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Cruel and Unusual Punishment - by Stephen Lendman
America is the only country sentencing juveniles to life without parole.
The Constitution's Eighth Amendment prohibits "cruel and unusual punishment." The legal dictionary defines it as:
"any cruel and degrading punishment not known to the Common Law, or any fine, penalty, confinement, or treatment that is so disproportionate to the offense as to shock the moral sense of the community."
Sentencing minors to life without parole qualifies. The ACLU says American children as young as 13 "are sentenced to spend the rest of their lives in prison without any opportunity for release." In fact, some as young as 11 are affected.
Around 2,570 are sentenced to juvenile life without parole (JLWOP). America treats them like adults regardless of age or circumstances.
In 2005, the Supreme Court ruled in Roper V. Simmons that sentencing juveniles to death was cruel and unusual punishment under the Eighth Amendment.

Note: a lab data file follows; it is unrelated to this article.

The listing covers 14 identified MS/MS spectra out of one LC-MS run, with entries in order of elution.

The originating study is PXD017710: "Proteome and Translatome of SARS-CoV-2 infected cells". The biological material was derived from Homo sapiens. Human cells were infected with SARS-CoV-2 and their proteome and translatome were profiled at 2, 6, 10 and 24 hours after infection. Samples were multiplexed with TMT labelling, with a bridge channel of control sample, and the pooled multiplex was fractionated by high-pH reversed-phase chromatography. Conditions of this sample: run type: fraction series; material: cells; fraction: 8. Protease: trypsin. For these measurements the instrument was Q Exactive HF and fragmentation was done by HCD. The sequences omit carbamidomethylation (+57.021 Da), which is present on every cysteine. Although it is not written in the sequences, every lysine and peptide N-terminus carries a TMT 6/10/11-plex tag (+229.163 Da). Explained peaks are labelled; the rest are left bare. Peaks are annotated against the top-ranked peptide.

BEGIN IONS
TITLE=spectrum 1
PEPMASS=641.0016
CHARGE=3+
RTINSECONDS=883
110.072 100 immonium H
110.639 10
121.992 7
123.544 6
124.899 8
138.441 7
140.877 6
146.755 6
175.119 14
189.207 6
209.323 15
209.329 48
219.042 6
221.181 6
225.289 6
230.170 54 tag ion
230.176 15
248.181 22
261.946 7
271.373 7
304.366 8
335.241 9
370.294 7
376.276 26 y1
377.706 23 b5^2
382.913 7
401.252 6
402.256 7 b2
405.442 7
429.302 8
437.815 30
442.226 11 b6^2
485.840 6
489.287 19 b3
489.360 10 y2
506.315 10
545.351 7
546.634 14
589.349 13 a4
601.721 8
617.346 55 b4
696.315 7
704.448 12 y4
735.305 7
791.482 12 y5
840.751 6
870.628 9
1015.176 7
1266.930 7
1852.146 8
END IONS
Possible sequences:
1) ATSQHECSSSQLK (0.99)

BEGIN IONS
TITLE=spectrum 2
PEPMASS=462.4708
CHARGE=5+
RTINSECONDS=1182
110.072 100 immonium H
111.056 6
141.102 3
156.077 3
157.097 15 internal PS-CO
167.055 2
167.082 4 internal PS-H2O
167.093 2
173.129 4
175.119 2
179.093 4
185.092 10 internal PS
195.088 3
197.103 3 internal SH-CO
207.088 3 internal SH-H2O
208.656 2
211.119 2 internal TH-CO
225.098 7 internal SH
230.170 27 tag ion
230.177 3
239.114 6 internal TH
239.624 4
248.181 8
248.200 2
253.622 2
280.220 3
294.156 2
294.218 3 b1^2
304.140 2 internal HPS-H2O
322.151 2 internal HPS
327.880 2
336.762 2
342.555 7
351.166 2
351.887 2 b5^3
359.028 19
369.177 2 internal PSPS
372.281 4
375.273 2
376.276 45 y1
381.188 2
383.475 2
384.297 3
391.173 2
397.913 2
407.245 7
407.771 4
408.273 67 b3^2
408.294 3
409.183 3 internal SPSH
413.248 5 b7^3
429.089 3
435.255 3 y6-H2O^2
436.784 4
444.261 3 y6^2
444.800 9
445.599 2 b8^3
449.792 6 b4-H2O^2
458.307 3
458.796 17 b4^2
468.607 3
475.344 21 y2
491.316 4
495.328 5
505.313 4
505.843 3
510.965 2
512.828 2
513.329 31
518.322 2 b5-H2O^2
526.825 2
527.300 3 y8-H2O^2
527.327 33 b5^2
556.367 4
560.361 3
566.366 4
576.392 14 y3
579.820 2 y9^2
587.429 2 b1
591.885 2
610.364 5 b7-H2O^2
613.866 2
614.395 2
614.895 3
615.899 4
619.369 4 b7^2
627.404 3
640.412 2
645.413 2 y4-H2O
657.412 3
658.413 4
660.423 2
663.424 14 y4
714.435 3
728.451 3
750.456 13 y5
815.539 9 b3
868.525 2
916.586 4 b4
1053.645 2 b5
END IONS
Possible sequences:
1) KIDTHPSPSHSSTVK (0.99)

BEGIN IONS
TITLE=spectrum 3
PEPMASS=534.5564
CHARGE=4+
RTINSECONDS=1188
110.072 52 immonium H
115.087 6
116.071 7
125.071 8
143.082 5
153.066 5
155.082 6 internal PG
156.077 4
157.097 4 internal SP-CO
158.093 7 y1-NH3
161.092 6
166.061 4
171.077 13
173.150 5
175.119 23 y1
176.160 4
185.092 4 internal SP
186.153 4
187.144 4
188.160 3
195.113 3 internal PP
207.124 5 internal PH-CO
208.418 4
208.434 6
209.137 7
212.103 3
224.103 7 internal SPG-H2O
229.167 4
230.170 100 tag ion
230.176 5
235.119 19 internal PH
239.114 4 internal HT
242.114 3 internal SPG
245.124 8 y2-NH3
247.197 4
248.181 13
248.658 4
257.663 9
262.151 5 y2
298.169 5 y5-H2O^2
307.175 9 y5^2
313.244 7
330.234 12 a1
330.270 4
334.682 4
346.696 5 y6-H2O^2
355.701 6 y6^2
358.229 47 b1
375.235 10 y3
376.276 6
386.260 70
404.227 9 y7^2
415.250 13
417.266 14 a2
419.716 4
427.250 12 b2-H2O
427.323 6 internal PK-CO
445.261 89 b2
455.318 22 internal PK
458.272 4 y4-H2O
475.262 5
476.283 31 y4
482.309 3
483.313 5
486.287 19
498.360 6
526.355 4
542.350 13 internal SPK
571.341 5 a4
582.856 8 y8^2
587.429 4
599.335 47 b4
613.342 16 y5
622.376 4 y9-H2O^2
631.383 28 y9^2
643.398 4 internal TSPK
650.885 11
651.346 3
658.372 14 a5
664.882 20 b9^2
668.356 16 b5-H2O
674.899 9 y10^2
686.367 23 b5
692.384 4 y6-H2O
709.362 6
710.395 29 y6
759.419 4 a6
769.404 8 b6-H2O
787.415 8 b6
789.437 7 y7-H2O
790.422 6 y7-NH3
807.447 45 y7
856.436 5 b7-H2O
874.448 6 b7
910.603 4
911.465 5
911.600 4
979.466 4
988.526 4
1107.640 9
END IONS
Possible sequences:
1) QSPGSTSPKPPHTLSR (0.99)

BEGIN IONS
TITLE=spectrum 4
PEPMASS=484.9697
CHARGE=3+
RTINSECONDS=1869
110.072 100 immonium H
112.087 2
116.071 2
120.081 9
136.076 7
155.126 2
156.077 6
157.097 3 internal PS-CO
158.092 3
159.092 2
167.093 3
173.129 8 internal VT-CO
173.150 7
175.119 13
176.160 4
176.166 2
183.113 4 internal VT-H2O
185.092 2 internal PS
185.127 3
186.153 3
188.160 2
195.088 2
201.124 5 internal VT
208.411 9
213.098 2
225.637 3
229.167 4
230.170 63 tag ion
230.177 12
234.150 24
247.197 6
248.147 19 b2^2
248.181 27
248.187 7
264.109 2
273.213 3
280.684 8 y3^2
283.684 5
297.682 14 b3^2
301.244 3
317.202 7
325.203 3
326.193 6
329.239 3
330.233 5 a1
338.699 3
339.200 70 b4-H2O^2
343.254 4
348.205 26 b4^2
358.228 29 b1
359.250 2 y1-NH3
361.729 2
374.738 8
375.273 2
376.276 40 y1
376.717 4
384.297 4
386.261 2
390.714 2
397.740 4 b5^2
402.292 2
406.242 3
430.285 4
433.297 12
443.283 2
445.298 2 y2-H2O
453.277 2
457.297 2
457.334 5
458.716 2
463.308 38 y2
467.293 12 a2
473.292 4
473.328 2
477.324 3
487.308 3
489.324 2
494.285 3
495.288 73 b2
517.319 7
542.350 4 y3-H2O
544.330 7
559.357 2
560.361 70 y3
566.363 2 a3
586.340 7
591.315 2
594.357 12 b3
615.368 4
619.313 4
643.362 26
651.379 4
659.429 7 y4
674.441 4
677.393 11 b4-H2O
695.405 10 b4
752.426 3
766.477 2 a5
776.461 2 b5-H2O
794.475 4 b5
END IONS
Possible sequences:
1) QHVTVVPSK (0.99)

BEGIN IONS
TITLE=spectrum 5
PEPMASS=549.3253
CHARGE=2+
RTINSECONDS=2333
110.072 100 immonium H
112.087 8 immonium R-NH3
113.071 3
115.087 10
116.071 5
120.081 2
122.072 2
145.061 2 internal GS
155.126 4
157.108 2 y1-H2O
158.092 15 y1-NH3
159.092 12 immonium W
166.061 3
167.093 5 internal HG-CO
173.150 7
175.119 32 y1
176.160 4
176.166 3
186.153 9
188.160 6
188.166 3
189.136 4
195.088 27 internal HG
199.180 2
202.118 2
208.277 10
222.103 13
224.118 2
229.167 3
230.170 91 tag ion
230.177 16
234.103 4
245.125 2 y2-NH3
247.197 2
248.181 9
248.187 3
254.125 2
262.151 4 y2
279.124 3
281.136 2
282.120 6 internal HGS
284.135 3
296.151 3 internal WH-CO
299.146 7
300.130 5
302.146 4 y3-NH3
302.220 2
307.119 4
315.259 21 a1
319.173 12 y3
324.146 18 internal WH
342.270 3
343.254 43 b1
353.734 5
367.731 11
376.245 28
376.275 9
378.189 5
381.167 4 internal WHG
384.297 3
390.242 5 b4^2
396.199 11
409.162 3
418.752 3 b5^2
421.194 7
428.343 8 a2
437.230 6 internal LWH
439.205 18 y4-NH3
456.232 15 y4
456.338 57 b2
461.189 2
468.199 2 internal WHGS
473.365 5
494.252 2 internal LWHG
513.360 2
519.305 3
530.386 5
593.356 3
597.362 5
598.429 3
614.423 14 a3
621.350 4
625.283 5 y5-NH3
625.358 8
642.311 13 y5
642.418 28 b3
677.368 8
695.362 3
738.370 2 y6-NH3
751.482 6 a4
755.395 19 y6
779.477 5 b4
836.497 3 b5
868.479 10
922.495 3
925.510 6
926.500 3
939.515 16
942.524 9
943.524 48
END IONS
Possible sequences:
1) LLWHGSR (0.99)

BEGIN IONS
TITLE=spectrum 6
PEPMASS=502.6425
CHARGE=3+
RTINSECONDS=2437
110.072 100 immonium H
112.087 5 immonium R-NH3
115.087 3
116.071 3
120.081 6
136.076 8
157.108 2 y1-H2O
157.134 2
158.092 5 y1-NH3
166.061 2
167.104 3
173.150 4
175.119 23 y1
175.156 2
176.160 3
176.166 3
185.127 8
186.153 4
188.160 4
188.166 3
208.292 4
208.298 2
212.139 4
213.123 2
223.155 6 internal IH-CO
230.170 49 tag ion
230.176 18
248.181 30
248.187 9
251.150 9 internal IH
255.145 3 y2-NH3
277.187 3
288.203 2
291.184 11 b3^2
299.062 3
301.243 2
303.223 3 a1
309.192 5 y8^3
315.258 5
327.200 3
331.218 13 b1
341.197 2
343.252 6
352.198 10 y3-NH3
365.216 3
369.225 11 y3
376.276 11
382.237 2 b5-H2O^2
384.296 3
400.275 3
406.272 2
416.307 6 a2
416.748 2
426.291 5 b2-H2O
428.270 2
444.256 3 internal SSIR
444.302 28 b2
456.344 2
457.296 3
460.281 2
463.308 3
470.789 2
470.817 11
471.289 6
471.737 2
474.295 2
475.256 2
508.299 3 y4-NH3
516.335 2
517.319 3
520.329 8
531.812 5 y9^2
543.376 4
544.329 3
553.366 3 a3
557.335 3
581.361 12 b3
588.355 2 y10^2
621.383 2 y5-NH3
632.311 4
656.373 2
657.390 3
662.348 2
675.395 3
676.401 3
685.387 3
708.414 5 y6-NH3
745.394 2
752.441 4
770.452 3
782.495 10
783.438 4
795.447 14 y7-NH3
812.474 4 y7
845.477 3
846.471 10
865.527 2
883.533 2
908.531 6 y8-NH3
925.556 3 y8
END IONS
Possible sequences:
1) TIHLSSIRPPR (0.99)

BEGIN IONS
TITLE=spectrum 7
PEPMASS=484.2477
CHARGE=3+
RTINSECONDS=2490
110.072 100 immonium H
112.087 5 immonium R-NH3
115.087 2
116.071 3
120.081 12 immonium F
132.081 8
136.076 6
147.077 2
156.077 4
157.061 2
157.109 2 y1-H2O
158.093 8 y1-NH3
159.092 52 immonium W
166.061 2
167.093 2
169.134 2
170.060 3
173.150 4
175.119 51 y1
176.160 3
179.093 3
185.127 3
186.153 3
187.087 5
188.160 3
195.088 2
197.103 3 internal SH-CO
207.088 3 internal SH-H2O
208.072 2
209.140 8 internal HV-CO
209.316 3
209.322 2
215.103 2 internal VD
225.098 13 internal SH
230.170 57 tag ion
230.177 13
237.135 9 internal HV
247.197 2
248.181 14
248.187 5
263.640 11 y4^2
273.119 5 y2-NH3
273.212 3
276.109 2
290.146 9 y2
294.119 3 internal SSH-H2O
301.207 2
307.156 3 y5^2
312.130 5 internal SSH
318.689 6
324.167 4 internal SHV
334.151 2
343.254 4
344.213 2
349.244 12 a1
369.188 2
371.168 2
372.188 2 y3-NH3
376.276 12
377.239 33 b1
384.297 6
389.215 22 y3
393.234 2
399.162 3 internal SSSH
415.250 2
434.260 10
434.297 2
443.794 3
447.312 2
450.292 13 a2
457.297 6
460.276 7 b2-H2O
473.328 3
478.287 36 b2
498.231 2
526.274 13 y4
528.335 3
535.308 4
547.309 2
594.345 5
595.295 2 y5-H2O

In 2010, the ACLU and its Michigan affiliate sued (in Hill v. Synder) on behalf of nine Michigan inmates sentenced to life without parole while minors. They argued that doing so constitutes cruel and unusual punishment. It also violates international law prohibiting JLWOP. On July 15, 2011, the judge allowed the case to proceed.
On May 17, 2010, the Supreme Court ruled in Graham v. Florida that juvenile offenders can't be sentenced to life without parole for non-homicide offenses committed before age 18. Although the Court held states needn't guarantee eventual release, they must provide a realistic chance.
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